Playing at home works
England’s victorious run is over, and they’ll settle for a joint world record of 18 matches unbeaten after losing their final Six Nations match in Dublin on Saturday.
I suspect had that match been played at Twickenham, the outcome would have been different. I also suspect Ireland would not have lost to either Scotland or Wales had they hosted them rather than playing away.
I also wonder whether France might have had enough to beat England had they played in Paris and not London. All “ifs” and “buts”, the beauty of the sports postmortem — scenarios that are ultimately irrelevant after the fact.
The point, however, is that home ground advantage exists. When the margin between two teams is very small (like in the Six Nations), home ground advantage is often decisive.
It’s why if you play SuperBru (the fantasy league), and are unsure of close match predictions, pick home teams and you’ll be right more than 80% of the time.
The question is, how big is that advantage? A few years ago, I looked at five years’ worth of Super rugby to figure out who enjoyed the best home success, and who were the best travellers.
It was possible because the structure of the tournament had every team play home and away in a two-year cycle. What you can then do, provided you have enough matches, is compare a team’s results at home with their results away, and get an idea of how home advantage benefits them.
For example, take the Lions. Back then the Lions were the tournament’s whipping boys — they won only 22% of their m at ches, the lowest overall success rate (showing how far they’ve come since).
But they were about three times more likely to win home matches than away matches — 31% compared to 12%.
So they still lost more than they won, but for the Lions, playing at home was a significant benefit. Now consider the Stormers, who won 58% of their home matches and 44% away.
More successful overall, but look at that difference home to away — it’s much smaller. They won home matches 1.3 times more than away matches, compared with the Lions’ 2.6. Points-wise, the Stormers averaged a four-point win at home and a one-point loss away.
So playing at home was worth a five-point swing. The Lions, on the other hand, had a 14-point swing, because their average home score was a seven-point loss, while they averaged 21-point defeats away.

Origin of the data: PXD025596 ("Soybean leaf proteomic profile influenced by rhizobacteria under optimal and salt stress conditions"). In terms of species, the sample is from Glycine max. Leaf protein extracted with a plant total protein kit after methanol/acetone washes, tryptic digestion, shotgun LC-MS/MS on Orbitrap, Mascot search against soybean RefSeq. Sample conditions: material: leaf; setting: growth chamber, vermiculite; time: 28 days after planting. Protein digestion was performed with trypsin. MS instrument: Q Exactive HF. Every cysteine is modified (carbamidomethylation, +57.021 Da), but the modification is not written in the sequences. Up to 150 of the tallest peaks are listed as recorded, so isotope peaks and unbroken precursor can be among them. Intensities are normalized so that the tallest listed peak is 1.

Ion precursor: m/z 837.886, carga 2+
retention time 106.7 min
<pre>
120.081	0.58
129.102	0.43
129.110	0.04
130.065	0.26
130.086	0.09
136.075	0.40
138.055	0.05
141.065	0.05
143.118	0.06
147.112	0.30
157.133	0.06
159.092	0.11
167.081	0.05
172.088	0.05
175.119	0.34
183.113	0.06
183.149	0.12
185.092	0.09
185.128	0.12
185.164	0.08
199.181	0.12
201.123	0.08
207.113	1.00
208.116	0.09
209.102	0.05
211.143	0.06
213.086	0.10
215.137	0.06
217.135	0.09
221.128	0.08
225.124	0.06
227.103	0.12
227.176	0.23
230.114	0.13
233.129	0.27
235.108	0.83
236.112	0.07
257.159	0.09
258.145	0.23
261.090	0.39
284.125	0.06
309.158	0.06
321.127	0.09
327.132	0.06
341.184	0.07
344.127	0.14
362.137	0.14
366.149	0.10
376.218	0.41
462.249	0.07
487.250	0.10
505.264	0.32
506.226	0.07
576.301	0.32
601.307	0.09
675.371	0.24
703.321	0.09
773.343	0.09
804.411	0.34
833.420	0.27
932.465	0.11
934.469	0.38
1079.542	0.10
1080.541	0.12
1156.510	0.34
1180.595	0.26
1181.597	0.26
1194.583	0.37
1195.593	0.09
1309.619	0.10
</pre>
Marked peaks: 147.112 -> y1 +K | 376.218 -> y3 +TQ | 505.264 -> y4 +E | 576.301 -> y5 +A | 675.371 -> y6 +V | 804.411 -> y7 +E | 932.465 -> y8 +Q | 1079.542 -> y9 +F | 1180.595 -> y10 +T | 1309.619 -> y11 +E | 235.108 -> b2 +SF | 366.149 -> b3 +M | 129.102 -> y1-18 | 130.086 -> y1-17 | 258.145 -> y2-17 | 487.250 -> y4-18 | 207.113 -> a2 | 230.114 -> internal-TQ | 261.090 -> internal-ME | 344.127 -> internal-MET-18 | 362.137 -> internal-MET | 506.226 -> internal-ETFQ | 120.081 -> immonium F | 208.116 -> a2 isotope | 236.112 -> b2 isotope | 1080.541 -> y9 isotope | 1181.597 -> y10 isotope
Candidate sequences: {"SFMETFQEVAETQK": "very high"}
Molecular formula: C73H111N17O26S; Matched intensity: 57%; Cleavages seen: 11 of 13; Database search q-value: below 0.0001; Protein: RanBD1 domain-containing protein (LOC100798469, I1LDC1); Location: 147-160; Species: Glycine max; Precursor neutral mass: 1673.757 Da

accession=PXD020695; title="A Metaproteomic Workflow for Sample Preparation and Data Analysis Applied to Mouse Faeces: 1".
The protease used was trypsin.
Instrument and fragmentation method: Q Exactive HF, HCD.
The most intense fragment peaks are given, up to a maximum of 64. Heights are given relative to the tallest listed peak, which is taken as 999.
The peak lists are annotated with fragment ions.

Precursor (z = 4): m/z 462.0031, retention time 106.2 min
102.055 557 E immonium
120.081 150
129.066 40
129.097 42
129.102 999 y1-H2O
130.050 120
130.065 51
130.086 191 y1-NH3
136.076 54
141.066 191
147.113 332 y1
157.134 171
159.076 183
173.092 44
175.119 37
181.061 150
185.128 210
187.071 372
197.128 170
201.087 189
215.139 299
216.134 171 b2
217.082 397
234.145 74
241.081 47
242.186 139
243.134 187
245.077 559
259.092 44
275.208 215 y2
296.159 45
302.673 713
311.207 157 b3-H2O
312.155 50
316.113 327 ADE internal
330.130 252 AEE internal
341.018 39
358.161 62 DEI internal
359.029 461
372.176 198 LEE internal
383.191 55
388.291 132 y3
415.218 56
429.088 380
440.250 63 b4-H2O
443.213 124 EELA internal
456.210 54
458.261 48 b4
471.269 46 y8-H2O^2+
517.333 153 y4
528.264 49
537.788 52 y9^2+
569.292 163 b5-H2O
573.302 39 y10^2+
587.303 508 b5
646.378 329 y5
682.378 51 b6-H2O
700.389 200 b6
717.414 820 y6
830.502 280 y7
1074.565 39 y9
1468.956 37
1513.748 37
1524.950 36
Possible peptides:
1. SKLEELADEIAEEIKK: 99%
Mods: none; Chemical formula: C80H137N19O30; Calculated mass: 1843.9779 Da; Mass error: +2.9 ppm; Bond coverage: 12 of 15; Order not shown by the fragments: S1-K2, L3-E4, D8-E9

Bottom-line, the Lions benefited relatively more from playing at home than the Stormers, who were good travellers in that period prior to the creation of Super 18.
You’re probably wondering how other teams stack up — of the South African teams, the biggest relative home ground advantage belonged to the Lions (14 points), the Cheetahs (13 points) and the Bulls (eight points). Fortress Ellis Park. The Sharks (seven points) and Stormers (five points) were our relatively best travellers. Or they had the smallest home advantage, if you want to put it differently.
The largest overall home advantage belonged to the Crusaders (15 points), while the Chiefs (three points) had the smallest swing home to away. Why might the Lions, Cheetahs and Bulls have enjoyed a larger home advantage? One obvious possibility is altitude, because no other teams in Super rugby are at anything close to their altitude, and that makes a significant difference to performance.
What would be fun to look at is whether teams playing in Johannesburg, Bloemfontein and Pretoria tend to be competitive for 60 minutes before they “run out of puff”.
If that did happen, it would confirm the altitude is a source of the extra home advantage. On the other hand, it may be teams like playing in Durban and Cape Town, undermining the home advantage of our coastal teams.
Based on this data (I realise this is now a few years old), if a decision is being made purely for competitive reasons, the Springboks should be playing all their Tests inland at high altitude.
Fortunately, I doubt that would happen.